HIROSHIMA – The governors of Hiroshima and Nagasaki, the mayor of Nagasaki and many other municipal officials protested Saturday over a U.S. subcritical nuclear test.
In a letter sent to U.S. President George W. Bush, Hiroshima Gov. Yuzan Fujita said he is angry that the United States conducted the test Friday despite repeated calls on it not to do so. He described the test as “a challenge to the international community.”
Fujita also criticized the Bush administration for not ruling out a possible nuclear attack against Iran and Iraq.
Nagasaki Gov. Genjiro Kaneko and Nagasaki Mayor Itcho Ito also sent similar protest messages to the U.S. Embassy in Tokyo.
“It is a very dangerous act that could lead to a nuclear arms race,” Kaneko wrote in his letter.
“It is an offense to the international community, which is seeking nuclear disarmament, and it cannot be allowed,” said Ito, whose city, along with Hiroshima, was devastated by a U.S. nuclear bomb in World War II.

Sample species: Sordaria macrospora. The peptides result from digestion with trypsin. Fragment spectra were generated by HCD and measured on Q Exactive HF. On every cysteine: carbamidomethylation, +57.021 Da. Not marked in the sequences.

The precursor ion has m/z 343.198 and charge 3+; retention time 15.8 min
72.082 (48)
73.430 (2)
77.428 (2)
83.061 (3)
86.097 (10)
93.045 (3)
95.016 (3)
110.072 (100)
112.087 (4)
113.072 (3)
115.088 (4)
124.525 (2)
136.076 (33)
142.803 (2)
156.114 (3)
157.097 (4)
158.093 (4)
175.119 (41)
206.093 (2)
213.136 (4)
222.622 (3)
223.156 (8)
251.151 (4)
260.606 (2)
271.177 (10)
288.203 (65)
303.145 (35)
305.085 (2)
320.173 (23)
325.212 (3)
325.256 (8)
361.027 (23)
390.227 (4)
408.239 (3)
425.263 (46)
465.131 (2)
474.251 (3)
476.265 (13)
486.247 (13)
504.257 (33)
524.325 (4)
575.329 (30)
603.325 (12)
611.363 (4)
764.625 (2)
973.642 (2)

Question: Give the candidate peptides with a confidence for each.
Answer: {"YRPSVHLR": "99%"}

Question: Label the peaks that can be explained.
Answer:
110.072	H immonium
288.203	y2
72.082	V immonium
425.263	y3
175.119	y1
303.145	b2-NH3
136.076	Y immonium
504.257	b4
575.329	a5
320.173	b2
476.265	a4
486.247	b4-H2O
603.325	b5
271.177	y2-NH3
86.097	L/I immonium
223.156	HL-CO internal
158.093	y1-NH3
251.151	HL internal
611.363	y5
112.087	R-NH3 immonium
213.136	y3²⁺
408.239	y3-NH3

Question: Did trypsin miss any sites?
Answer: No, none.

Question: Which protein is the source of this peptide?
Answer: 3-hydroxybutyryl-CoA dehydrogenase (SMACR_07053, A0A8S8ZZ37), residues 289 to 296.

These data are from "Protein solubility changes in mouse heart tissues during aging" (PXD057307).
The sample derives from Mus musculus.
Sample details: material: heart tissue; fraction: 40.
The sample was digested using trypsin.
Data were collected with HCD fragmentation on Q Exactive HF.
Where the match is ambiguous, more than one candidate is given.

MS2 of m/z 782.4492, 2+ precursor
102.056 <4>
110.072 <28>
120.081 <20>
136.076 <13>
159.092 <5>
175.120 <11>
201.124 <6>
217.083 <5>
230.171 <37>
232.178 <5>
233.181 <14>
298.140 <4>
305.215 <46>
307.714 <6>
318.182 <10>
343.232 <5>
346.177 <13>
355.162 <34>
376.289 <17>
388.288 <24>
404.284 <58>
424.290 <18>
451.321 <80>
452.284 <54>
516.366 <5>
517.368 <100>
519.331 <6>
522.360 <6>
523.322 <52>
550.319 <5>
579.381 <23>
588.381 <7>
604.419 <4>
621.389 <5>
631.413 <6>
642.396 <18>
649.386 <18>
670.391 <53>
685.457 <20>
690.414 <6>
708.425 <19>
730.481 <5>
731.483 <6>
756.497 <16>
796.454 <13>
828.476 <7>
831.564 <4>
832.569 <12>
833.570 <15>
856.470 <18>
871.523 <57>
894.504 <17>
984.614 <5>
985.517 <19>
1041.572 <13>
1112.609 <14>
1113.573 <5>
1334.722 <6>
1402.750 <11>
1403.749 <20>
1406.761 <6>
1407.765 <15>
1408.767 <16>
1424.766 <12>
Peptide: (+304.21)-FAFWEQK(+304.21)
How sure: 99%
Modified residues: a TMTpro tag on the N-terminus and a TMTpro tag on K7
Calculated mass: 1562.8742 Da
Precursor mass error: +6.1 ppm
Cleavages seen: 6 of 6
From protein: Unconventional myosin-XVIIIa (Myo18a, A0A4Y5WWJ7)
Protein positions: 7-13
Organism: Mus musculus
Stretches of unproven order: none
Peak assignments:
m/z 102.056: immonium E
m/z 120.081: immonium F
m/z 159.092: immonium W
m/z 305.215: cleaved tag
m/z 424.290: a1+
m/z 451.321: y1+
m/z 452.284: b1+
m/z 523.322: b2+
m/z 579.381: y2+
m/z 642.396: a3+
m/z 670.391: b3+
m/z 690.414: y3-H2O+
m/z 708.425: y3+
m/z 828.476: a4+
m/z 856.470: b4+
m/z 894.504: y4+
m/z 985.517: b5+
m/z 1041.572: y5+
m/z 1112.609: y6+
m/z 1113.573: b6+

Other Japanese cities joined the chorus of anger. Kyoto Mayor Yorikane Masumoto and Toshiko Isobe, chairwoman of the city assembly, sent a protest letter to Bush calling on Washington to suspend all nuclear tests. It also called on Bush to play a leading role in bringing about the eradication of atomic weapons and establishing world peace.
Mayors of the cities of Sakai, Hirakata, Takatsuki and Suita in Osaka Prefecture also sent protest letters to the United States.
In Hiroshima, more than 80 people staged a sit-in against the U.S. nuclear test for about 30 minutes in front of the cenotaph for the atomic bombing victims at Hiroshima Peace Memorial Park.
“It is a test directly linked to war, so it is very regrettable,” said Akito Suemune, 76, a survivor of the U.S. atomic bombing on Aug. 6, 1945.
The U.S. conducted its 17th subcritical nuclear experiment Friday at an underground test site in Nevada. The test was originally scheduled for Wednesday, but was postponed due to technical reasons.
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